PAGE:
John Chapman

Posted on in Todd Talks by Todd Johnson

On September 26, 1774 in Leominster, Massachusetts, a child was born that would live an extraordinary life and change the lives of many people for generations to come.

John Chapman would grow to be a nomad who left home at 18 to go west. The stories then pick up in Wilkes-Barre or Pittsburgh, Pennsylvania, where Chapman was working as a nurseryman in an apple orchard. Until Johnny, as he would become known, apples were only grown in the Northeast. In fact, apples were not grown at all in North America until European settlers brought them to the Boston area in the 1500s.

Eventually, Johnny set off on his own. Stories tell of the odd ways in which he dressed, potato sacks with holes for his arms and legs, no shoes, and a tin pot as a hat that doubled as a vessel to cook food in. He was incredibly kind and often would be invited to stay with complete strangers and tell stories to children or spread the gospel to anyone who would listen. But in his spare time, which apparently he had an abundance of, he would plant apple orchards. He would build a fence around the nursery to protect it from animals and then leave it to the locals to take care of. He would return every year or so to tend the trees.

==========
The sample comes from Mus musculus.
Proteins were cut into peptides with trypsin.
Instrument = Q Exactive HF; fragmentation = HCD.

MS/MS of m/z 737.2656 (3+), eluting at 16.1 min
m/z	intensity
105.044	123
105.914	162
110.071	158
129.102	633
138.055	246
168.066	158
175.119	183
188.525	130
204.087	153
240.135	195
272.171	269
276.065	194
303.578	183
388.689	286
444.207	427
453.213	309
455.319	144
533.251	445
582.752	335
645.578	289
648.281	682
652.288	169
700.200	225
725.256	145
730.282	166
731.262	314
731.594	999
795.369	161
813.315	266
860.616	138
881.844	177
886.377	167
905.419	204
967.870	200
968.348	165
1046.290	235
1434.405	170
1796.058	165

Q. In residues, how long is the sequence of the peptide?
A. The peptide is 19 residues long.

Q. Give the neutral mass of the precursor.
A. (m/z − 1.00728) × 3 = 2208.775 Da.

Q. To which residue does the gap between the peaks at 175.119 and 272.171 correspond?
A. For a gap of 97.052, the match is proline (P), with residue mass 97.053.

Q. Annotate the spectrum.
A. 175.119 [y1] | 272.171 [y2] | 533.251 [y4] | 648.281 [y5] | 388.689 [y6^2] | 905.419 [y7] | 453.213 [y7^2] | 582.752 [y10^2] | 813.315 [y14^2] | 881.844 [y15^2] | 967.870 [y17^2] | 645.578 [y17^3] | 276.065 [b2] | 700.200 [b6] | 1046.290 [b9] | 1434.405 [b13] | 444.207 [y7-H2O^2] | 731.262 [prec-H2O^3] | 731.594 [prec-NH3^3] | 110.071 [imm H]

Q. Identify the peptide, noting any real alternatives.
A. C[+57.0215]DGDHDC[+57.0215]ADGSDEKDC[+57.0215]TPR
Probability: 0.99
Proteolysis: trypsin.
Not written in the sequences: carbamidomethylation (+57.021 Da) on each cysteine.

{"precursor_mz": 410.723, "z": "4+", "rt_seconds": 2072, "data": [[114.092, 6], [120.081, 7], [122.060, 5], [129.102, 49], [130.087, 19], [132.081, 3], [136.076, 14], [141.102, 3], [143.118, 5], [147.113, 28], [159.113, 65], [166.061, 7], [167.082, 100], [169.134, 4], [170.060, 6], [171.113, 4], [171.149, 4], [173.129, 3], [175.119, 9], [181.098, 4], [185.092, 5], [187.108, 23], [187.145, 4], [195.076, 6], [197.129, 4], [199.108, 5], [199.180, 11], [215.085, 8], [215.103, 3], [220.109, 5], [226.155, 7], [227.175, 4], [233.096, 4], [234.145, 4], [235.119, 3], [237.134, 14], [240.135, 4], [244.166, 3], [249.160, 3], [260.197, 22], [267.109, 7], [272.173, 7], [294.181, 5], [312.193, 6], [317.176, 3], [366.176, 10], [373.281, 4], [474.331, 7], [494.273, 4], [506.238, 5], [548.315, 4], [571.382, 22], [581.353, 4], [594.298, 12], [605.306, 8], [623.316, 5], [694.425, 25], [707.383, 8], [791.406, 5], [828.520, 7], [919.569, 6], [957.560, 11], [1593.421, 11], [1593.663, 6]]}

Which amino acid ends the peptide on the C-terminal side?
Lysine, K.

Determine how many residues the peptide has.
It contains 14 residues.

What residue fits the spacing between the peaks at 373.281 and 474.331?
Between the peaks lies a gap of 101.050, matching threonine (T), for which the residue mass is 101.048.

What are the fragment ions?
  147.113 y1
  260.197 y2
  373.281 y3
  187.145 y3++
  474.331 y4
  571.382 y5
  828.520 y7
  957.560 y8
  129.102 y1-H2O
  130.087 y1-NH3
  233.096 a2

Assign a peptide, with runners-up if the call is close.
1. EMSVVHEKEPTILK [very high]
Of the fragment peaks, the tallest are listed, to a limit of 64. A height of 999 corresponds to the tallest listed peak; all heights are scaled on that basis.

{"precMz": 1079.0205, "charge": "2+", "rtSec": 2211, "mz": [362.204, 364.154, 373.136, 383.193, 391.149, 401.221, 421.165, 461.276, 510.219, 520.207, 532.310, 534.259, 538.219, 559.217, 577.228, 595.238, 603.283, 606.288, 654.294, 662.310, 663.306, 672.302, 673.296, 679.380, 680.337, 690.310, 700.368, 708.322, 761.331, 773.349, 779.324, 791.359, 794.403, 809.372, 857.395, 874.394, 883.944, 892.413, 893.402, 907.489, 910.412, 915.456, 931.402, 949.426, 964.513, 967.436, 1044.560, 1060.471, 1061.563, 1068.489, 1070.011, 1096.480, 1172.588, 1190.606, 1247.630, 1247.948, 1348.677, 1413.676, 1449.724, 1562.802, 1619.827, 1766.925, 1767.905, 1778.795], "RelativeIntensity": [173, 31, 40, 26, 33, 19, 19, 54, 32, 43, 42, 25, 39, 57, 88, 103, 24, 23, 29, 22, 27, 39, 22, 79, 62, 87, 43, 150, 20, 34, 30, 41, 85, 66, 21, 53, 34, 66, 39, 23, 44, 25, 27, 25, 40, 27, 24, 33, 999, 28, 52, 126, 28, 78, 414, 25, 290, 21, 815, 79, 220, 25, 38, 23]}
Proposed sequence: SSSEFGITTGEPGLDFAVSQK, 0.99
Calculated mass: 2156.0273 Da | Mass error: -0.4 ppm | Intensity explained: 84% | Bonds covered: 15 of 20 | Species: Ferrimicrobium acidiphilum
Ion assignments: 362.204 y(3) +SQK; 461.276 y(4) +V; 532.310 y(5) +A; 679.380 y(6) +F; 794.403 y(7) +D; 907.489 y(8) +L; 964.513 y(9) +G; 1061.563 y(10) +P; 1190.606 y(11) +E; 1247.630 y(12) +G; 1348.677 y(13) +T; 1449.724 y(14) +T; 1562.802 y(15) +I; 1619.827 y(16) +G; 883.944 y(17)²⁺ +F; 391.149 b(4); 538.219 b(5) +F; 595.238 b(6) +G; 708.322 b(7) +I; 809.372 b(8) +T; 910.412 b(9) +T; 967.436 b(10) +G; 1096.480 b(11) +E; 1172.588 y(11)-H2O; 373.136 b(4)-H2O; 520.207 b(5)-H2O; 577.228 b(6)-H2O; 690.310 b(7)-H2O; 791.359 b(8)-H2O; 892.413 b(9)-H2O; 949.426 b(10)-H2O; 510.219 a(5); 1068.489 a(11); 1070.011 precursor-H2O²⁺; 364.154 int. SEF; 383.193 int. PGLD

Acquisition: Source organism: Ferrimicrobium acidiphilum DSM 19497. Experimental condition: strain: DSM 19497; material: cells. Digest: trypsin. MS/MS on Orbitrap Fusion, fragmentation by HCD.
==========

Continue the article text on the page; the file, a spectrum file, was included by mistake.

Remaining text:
He would eventually make his way to Ohio and, finally, Indiana, planting along the way. His role in spreading the apple westward earned him the nickname "Johnny Appleseed."

I think every child learns a little about him in elementary school at some point. But along with the apple, Johnny planted something else: kindness. He was rumored to be a vegetarian and was so kind to animals that it is said he healed a wolf's leg and that the wolf then followed him around and became his pet. Johnny once heard about a horse that was to be put down, so he bought the horse and a tract of land, allowed the horse to heal, and then gave the horse away with the stipulation that it be treated humanely. There is also a story about how he once put out his cooking fire because he saw a mosquito fly near the flames and get burned by the heat.

Picking apples is one of my most treasured fall family traditions. I am sure that if it were not for Johnny, someone else surely would have spread the apple to other parts of the country. But whoever it would have been probably would not have done it the same way and with an uncommon kindness.